Their left wing lock also protects veteran defensemen better than any system in the NHL. Not only do Detroit backliners rarely face three-on-two or two-on-one rushes, but right-side defensemen like Chelios are also spared the wear and tear of moving diagonally to the left corner to retrieve a puck on an opposing dump-in, as they would do in most defensive systems. (In the Wings' lock, that is the left wing's responsibility.) "It gives you more freedom to join the rush," Chelios says. "A couple of times against Buffalo, I started going [to the left corner] for the puck before I remembered. In the breakout Detroit uses with the center, I'm supposed to jump into the play, and I kept forgetting to do that, too. In Chicago it was all move [the puck from defenseman to defenseman] and fire it up the boards. Now I've got to look for guys in the right spot and make plays."
Against Buffalo, Red Wings coach Scotty Bowman played Chelios with Lidstrom, although in the final minute of a one-goal game, the minutes that have defined Chelios's career, he used Murphy with Lidstrom. With Chelios, Lidstrom and Murphy—Bowman likened them to the Big 3 of Larry Robinson, Serge Savard and Guy Lapointe that he coached in Montreal's dynastic days of the late 1970s—the coach has plenty of options.
A fourth Norris next year for Chelios is not impossible, although the odds will be a lot higher than 2 to 1. He still moves brilliantly, pivoting and shifting his posture from offense to defense as quickly as anyone. He still can pass tape-to-tape. He still is conscientious without the puck; on a Chicago team that had allowed the third-most goals in the NHL, Chelios, despite averaging 27 minutes a game, was only-4.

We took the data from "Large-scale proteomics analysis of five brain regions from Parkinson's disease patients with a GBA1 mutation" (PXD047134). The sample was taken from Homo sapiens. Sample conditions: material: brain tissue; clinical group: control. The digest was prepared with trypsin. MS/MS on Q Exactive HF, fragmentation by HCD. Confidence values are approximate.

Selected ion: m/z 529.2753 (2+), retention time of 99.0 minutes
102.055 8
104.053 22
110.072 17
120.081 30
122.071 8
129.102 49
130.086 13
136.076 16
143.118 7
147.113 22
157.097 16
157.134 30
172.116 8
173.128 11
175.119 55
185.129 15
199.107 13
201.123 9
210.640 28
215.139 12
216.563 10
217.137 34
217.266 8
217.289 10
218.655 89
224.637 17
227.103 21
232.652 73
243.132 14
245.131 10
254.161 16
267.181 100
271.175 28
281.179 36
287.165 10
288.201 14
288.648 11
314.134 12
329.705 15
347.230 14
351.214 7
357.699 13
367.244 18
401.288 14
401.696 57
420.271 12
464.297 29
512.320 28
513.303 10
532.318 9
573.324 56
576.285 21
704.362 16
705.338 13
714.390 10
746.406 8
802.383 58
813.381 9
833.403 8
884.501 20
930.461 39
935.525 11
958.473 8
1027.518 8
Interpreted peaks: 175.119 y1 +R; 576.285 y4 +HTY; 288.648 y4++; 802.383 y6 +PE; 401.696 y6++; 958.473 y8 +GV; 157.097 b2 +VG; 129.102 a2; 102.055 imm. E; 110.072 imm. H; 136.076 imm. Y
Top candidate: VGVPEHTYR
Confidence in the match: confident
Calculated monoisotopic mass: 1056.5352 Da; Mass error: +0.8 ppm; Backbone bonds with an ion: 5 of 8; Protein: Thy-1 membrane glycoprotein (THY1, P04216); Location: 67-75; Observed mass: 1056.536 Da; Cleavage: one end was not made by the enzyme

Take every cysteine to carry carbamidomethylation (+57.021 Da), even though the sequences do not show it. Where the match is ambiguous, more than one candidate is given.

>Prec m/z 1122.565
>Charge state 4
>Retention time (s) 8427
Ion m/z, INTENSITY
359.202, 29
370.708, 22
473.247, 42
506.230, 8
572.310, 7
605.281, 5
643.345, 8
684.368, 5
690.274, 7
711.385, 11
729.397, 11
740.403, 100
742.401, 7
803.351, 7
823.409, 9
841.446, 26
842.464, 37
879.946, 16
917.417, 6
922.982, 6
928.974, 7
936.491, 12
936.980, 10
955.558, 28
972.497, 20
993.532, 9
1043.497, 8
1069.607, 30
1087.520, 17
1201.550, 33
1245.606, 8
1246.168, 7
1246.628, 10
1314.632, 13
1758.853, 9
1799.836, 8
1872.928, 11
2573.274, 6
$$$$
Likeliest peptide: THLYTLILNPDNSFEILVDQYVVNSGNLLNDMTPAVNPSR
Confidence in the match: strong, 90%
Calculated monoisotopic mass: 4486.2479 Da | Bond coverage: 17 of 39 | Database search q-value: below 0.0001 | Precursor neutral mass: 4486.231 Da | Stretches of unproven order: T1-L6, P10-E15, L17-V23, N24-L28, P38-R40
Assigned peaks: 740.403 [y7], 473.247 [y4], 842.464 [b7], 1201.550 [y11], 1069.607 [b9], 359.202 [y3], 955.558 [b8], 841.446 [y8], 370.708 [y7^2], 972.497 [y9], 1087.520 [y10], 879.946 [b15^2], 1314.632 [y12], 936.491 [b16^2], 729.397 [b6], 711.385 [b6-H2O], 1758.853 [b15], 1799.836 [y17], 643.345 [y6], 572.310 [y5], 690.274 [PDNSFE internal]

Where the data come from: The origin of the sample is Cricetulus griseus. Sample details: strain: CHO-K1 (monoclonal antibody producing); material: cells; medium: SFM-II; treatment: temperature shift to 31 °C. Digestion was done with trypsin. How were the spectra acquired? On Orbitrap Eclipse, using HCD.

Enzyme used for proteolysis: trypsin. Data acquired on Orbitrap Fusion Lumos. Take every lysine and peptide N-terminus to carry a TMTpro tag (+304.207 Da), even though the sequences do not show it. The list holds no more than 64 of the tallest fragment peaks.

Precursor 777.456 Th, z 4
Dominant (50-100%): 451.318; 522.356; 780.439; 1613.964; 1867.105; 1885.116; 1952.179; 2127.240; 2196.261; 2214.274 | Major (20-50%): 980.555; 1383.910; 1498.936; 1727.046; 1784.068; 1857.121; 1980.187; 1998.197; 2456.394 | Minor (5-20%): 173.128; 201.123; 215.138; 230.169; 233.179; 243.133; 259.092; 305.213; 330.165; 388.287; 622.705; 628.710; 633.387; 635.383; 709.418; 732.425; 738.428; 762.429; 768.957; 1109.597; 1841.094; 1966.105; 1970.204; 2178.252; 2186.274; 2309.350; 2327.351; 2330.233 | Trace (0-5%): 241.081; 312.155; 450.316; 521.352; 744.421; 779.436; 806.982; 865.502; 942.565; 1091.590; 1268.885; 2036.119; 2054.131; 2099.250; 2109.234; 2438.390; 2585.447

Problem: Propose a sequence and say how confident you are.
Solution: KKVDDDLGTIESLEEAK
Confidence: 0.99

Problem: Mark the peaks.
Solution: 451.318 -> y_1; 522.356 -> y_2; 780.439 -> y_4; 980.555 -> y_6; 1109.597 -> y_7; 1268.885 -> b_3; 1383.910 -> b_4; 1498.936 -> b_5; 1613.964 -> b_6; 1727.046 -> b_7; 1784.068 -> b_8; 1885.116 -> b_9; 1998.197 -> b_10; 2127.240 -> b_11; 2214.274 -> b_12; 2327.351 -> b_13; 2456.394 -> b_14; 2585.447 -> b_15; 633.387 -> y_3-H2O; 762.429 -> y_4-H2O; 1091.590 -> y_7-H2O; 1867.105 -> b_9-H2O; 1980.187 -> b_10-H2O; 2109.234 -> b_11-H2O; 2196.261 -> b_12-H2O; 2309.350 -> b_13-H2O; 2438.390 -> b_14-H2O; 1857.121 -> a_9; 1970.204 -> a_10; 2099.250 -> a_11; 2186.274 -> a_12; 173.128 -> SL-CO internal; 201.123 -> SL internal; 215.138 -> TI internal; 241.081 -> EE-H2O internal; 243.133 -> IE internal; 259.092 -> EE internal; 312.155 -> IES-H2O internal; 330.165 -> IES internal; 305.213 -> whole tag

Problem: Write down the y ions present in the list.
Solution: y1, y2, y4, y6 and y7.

In the unlikely event that the world doesn't end in 2000, and Chelios as a Red Wing can be construed as a sign the apocalypse is upon us, the Wings should continue as an NHL power for at least a few years, despite Holland's seeming indifference to the future. "We know some day we're going to fall," Holland says. "When you never get a top 10 draft pick, you will eventually be pulled down. But we said, Let's look back five years from now and say that we did everything we could to win a third Cup, that we maxed out, that we gave ourselves the best possible chance, even if some of these moves are for this year only. We didn't do anything totally stupid"—the financial commitment is $15.2 million for Chelios and about $1 million combined for the other three—"and we feel we've upgraded our team on paper. Now we have to see on the ice."